U.S. senators shoot blanks with Second Amendment stance on shipping companies

Gun Rights

A long-standing bedrock conservative principle has been to minimize government interference in the free enterprise system. It’s a philosophy that holds any mingling between bureaucracy and business should be limited to activity that protects the public’s interests and while also promoting commerce. 

Yet a group of 15 Republican U.S. senators have gone against the grain when it comes to certain companies, essentially dictating how they think their operations should be run based on the senators’ views on the Second Amendment.   

The senators feel freight and shipping companies don’t have the right to refuse to take packages that contain firearms or ammunition. They recently sent letters that “demand the companies explain why they implemented discriminatory policies and disclose if they coordinated with any gun-control activists to craft the policies,” according to a news release from the authors. 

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The GOP lawmakers who’ve signed the letters are Sens. Ted Budd of North Carolina, Bill Cassidy of Louisiana, Kevin Cramer of North Dakota, Mike Crapo and Jim Risch of Idaho, Ted Cruz of Texas, Steve Daines of Montana, Joni Ernst of Iowa, Cynthia Hyde-Smith of Mississippi, Mike Lee of Utah, Cynthia Lummis of Wyoming, Roger Marshall of Kansas, Marco Rubio and Rick Scott of Florida, and Eric Schmitt of Missouri.  

Their letters were sent to DHL, Saia and XPO Logistics, although the news release said “several large freight and shipping companies have implemented policies that discriminate against the firearm and ammunition industries …”

For starters, the choice of the word “discriminate” in the letter is rather ironic coming from conservatives, who balk when the same term is applied to their positions on immigrants, people of color, women, LGBTQ+ individuals and other marginalized communities.    

The more glaring contradiction is the senators’ attack on companies that have simply made a business decision they feel is in their best interest. While conservatives want to believe there are nefarious far-left motives at work, the more likely scenario involves business leaders worried about their bottom line and liability when shipped firearms and ammunition inevitably end up in the wrong hands with tragic results.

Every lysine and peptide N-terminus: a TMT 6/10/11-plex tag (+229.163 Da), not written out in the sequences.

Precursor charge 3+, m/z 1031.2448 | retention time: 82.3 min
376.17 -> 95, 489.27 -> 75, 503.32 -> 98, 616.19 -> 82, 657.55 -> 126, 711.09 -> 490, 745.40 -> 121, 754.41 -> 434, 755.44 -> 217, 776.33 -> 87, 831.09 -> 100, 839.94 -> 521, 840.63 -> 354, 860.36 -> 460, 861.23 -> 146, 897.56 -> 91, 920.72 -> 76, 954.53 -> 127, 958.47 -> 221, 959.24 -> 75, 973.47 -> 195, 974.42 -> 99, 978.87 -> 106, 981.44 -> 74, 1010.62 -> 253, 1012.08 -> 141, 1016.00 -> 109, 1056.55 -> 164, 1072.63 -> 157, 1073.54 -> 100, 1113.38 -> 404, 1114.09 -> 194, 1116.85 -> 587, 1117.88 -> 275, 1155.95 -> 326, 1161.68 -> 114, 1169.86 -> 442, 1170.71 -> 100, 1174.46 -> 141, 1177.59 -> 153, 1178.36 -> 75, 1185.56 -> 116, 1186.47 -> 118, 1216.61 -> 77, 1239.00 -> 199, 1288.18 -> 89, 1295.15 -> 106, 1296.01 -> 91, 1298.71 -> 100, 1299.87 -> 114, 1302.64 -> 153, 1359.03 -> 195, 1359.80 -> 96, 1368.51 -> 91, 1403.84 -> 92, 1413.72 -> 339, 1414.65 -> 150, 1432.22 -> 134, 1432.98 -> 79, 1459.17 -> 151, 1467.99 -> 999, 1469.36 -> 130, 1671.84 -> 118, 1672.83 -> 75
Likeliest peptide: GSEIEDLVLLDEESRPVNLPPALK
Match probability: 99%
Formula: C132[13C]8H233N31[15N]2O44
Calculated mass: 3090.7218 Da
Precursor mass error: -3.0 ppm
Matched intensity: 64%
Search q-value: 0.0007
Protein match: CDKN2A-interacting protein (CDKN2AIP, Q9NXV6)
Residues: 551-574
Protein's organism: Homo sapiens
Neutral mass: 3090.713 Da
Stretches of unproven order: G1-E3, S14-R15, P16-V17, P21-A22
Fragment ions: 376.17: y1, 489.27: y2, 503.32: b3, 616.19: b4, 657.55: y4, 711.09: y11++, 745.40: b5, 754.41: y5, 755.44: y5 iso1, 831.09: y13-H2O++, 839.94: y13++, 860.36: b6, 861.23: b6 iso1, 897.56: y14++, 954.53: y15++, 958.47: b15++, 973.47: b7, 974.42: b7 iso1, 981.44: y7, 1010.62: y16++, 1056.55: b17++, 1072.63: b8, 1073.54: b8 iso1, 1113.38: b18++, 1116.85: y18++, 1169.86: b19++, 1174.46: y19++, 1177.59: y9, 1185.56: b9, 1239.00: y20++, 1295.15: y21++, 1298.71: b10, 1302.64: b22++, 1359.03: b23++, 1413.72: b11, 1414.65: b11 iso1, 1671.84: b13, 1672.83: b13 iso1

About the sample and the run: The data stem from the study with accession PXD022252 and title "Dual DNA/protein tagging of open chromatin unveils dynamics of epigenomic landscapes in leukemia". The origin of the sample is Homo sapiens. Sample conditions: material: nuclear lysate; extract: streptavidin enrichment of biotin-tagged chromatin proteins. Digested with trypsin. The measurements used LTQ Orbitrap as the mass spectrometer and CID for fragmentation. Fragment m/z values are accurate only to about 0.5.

If this worst-case scenario hasn’t crossed their minds, these business leaders have certainly considered the hit to their profits when establishing their firearms policy —knowing gun rights proponents would spend their money elsewhere — and still went ahead with it.  

Even if an anti-gun corporate conscience is at work here, the senators are still stepping over the line with their attempt to bend the shipping industry to their will. Members of Congress, especially Republicans, typically don’t make it a habit to meddle in corporate matters. 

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The National Rifle Association has waged its own campaign to slam companies that refuse to ship guns and ammo. FedEx and UPS won’t handle shipments from gun owners who don’t hold a federal firearm license (FFL), the permit gun dealers must hold. 

Both companies will work with FFL holders, and gun owners without a license can still ship through the U.S. Postal Service under certain conditions. Arguments that shipping companies are denying gun owners access to the marketplace don’t float. Just ask knowledgeable folks in law enforcement, and they will confirm unlicensed gun owners will find a way to get products to someone willing to pay the right price.

It’s noteworthy that these 15 senators who have a problem with gun control activists potentially shaping corporate policy have absolutely no qualms with accepting generous contributions from gun rights organizations. The National Rifle Association has directed nearly $13 million to 14 of the lawmakers who penned the letter, with most of the money going to outside groups that have supported the senators’ campaigns or opposed their challengers. The donation totals, compiled by OpenSecrets.org, are as of Jan. 23. 

Four of the senators — Budd, Cassidy, Ernst and Rubio — rank among the top 10 members of Congress benefitting from NRA money. One, Florida’s Rick Scott, hasn’t received any money from the NRA, but other gun rights groups have contributed almost $66,000 to support him. 

Until these 15 senators return this money to the gun rights lobby and reject any such spending that backs their cause, their indignation aimed at shipping companies amounts to shooting blanks.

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